In medieval England, a king's jester was imprisoned (the king didn't like the jester's jokes). The jester was locked in a room at the top of a high tower. The room had only one tiny window. The jester found a piece of rope. It wasn't long enough to reach the ground. So, he divided it in half and tied the two halves together. This made the rope long enough and he escaped. How?
It was a very large truck. The truck need to cross a 20 mile long bridge. Unfortunately, the bridge can only hold the weight of 12000 lbs. Even a single pound extra, the bridge would collapse. However the weight of the truck is exactly 12000 lbs. The driver carefully drove and crossed almost 85 percent distance of the bridge. He stopped to get a small break. Suddenly, a bird landed on the truck. Did the bridge collapse? Justify your answers with explanation!
No. The bridge doesn't collapse. The truck almost crossed 85 percent of total distance. Equivalent diesel would have been lost. So the extra weight of the bridge doesn't add any extra load to the bridge.
You are visiting NYC when a man approaches you.
"Not counting bald people, I bet a hundred bucks that there are two people living in New York City with the same number of hairs on their heads," he tells you.
"I'll take that bet!" you say. You talk to the man for a minute, after which you realize you have lost the bet.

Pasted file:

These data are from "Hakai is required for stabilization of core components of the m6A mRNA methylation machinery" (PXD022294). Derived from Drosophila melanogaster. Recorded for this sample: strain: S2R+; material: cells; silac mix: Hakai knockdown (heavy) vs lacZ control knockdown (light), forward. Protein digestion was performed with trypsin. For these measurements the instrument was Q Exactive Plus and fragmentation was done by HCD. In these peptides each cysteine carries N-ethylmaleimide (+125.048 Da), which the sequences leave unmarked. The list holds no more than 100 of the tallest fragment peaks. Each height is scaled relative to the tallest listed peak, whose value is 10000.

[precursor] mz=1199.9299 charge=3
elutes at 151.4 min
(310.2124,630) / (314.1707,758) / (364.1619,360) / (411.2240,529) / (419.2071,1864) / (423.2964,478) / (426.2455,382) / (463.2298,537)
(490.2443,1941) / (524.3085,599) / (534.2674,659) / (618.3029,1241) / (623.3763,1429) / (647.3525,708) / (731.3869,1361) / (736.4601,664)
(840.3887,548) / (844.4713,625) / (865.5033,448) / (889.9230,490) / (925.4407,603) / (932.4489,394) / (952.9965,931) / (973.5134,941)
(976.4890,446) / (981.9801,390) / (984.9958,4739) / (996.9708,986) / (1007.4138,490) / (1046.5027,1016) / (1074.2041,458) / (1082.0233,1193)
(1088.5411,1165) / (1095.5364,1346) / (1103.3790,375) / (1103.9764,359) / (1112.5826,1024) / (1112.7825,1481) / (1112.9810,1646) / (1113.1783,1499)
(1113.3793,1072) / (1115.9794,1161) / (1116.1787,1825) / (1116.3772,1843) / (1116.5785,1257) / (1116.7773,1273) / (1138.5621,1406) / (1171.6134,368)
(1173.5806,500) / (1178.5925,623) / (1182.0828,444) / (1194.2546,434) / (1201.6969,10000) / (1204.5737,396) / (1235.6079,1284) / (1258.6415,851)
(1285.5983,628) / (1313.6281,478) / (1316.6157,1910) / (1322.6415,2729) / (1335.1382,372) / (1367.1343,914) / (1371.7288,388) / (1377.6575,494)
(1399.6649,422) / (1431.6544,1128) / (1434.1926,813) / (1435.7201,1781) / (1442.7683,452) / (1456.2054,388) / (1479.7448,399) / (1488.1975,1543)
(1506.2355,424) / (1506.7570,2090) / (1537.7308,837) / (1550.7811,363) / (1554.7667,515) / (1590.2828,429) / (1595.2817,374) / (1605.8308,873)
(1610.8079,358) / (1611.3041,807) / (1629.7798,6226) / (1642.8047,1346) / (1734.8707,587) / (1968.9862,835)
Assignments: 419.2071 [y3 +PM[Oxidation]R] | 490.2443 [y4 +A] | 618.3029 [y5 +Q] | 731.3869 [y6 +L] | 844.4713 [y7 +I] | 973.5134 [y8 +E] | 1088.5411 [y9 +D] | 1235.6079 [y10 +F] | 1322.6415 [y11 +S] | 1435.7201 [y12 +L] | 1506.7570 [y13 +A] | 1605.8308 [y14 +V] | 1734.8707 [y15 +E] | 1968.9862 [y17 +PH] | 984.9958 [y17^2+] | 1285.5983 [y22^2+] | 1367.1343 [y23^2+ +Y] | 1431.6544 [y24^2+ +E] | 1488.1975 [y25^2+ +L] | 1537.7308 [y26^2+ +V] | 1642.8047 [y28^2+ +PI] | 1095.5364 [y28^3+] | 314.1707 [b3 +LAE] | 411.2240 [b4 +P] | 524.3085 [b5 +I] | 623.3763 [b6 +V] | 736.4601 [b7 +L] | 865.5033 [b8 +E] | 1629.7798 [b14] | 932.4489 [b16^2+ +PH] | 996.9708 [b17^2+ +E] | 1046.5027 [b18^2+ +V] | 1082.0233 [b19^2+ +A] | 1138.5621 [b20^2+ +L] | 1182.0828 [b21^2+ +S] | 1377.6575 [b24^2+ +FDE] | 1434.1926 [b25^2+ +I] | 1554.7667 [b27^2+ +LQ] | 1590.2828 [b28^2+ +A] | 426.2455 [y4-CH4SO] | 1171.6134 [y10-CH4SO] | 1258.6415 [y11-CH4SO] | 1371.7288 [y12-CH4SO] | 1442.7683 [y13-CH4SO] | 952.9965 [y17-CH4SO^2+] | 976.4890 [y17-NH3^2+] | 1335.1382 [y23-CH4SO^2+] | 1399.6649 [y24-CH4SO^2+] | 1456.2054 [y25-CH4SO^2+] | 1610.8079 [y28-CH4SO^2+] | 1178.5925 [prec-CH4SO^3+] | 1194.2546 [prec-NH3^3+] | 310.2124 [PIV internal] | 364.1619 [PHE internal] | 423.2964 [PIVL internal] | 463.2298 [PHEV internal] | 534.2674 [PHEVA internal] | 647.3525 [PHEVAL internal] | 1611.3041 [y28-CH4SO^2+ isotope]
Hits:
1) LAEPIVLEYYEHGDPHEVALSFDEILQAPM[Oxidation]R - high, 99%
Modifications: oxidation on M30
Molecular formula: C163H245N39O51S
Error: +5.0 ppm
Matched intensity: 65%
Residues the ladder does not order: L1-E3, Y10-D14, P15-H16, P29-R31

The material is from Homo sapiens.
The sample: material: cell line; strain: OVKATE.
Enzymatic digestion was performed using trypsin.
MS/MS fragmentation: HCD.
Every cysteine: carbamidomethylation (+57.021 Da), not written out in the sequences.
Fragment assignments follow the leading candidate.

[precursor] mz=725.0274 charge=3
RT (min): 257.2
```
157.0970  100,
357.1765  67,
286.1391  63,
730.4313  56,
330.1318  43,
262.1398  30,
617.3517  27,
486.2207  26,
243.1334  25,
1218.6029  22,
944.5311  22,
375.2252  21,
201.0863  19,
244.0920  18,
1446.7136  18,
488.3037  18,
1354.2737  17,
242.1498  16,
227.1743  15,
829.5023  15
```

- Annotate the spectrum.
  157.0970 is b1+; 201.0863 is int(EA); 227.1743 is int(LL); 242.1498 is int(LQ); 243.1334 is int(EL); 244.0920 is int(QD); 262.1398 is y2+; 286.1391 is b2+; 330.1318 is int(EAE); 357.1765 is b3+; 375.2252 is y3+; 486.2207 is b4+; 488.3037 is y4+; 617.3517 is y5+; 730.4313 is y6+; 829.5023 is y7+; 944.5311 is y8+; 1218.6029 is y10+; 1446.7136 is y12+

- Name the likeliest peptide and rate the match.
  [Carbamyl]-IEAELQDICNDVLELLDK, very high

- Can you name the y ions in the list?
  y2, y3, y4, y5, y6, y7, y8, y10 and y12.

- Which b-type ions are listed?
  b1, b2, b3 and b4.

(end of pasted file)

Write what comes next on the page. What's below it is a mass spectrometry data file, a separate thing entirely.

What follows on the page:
What did the man say to prove his case?
This is a classic example of the pigeonhole principle. The argument goes as follows: assume that every non-bald person in New York City has a different number of hairs on their head. Since there are about 9 million people living in NYC, let's say 8 million of them aren't bald.
So 8 million people need to have different numbers of hairs on their head. But on average, people only have about 100,000 hairs. So even if there was someone with 1 hair, someone with 2 hairs, someone with 3 hairs, and so on, all the way up to someone with 100,000 hairs, there are still 7,900,000 other people who all need different numbers of hairs on their heads, and furthermore, who all need MORE than 100,000 hairs on their head.
You can see that additionally, at least one person would need to have at least 8,000,000 hairs on their head, because there's no way to have 8,000,000 people all have different numbers of hairs between 1 and 7,999,999. But someone having 8,000,000 is an essential impossibility (as is even having 1,000,000 hairs), So there's no way this situation could be the case, where everyone has a different number of hairs. Which means that at least two people have the same number of hairs.